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Living Trusts

The offices of Life Law Planning can help you and your family with all of your estate planning needs, including the creation of a revocable trust, more commonly known as a living trust.

Some people may have preconceived notions about trusts and believe that they are only for multi-millionaires who wish to leave large trust funds to their children. However, trusts can be invaluable tools in the estate plans of millions of individuals.

Trusts are simply an arrangement where one party holds property on behalf of another party. In an estate planning context, trusts are created by the person doing the estate planning (the settlor), who authorizes another person (the trustee) to manage the assets for the benefit of a third party (the beneficiaries). There are many reasons for establishing trusts including tax minimization or providing for the needs of underage beneficiaries.

A Living trust is an important estate planning tool for individuals, married couples and domestic partners.  A living trust is a legal document that is created to hold and manage your assets during life and then distribute your assets to your named beneficiaries upon your death.

A great deal of flexibility is afforded in planning your desired distribution provisions with a living trust, especially when dealing with beneficiaries who are minor children or individuals with special needs.

Because a minor child does not have the legal capacity to manage property, an outright gift to a minor child is rarely advisable.  Instead, with a living trust, you are able to manage the property in trust for the benefit of the minor child until an age specified by you.  This date could be when the child reaches the age of 21 or upon the happening of a certain event, such as graduation from college, or a combination of these.

Joint living trusts are a popular planning tool for married couples and domestic partners.  A joint living trust enables both spouses or domestic partners to hold property in one trust instrument.  Joint living trusts are ideal when both spouses or domestic partners have a similar ideas of how they each would like to distribute their respective interests in their property upon each of their deaths.

Living trusts also enable individuals to participate in estate tax planning.  Currently in 2018, individuals have a $5.6 million exemption from estate taxes.  In other words, every person is entitled to transfer up to $5.6 million in assets upon their death without paying any estate tax.  Amounts over $5.6 million are subject to steep taxation rates.  Married couples whose joint estates are over $11.2 million would be well-advised to create credit trusts to ensure that their $11.2 million exemption amount is not wasted and subject to taxation in the surviving spouse’s estate.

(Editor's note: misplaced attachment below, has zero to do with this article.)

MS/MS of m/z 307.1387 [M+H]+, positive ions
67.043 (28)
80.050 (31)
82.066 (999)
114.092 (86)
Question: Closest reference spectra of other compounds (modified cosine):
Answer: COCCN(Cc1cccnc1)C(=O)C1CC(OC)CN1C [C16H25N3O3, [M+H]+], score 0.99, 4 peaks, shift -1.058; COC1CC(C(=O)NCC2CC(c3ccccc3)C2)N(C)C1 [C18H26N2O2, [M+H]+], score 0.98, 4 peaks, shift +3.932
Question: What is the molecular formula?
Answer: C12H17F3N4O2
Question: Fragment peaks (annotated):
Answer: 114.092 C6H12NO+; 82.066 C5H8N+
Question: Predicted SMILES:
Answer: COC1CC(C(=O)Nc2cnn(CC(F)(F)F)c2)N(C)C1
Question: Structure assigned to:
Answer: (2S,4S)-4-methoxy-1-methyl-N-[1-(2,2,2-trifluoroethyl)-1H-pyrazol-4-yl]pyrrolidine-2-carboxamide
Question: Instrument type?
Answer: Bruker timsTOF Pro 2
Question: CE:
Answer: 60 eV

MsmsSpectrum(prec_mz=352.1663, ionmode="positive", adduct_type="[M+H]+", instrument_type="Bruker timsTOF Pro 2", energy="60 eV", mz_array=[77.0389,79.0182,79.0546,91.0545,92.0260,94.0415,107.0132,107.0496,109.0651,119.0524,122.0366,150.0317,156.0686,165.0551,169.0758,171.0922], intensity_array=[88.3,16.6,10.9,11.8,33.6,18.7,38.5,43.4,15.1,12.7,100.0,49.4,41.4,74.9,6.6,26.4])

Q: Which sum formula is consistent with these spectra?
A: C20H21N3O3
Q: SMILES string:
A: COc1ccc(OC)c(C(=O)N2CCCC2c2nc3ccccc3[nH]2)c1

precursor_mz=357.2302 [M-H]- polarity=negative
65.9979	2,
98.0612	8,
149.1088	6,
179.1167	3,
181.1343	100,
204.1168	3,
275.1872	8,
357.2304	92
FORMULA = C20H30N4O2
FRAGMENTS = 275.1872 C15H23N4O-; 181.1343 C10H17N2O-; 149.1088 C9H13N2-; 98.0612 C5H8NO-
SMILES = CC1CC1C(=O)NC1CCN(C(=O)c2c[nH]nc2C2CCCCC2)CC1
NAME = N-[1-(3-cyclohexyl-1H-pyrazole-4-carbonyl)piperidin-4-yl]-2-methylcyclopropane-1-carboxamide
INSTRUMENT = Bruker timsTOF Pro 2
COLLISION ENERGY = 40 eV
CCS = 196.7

With a living trust there is also the added protection of naming a successor trustee to manage your property for your benefit in the event you become incapacitated.

A comprehensive estate plan package should include a living trust, pour-over will, financial durable power of attorney, and an advance health care directive.

Some types of trusts, in addition to living trusts, that may also be useful in an estate planning context are:

  • Trusts for minors.  As part of estate planning, many individuals leave money to their children or their grandchildren in a trust. This is typically done to insure the money is there for the children’s benefit while they are younger, for support, education, medical expenses, etc. Once the children reach a certain age or a certain achievement level (such as obtaining a bachelor’s degree), they may receive money from the trust to do with as they please.
  • Special needs trusts. Special needs trusts are tools that enable a person to leave property to an individual with special needs. Many individuals with special needs receive government benefits. If they suddenly inherit money, they would be disqualified in most cases from those benefits until the inheritance was spent. Special needs trusts protect those individuals’ government benefits while allowing them to have money for extras they may need.
  • Marital trusts.  Married couples sometimes include trusts in their wills, or separately, for the benefit of their spouse, typically for two reasons: (1) taxes, and (2) property protection. In previous years, marital trusts were needed for some couples to take advantage of estate tax exemptions, and they may be needed in the future as the laws change. Marital trusts can also protect property from a spouse to ensure that it ultimately goes where it needs to go – for example, a husband with grown children from a previous marriage may decide to let his wife use his property after he passes, but puts it into a trust so that after she passes away, it goes to his children.
  • Irrevocable life insurance trusts.  Irrevocable life insurance trusts (or ILIT’s) can be used in order to get a person’s life insurance proceeds outside his or her estate for estate tax purposes.
  • Spendthrift trusts.  Spendthrift trusts are generally established to protect the beneficiaries’ assets from both themselves and creditors.  These trusts usually have an independent trustee which has complete discretion over the distribution of assets of the trust.

There are many different types of trusts, each of which can be customized to serve a valuable purpose in accomplishing the wishes of those making gifts or planning an estate.

To speak to an attorney about Florida estate planning laws and how a living trust may benefit you and your family, please call today for a consultation.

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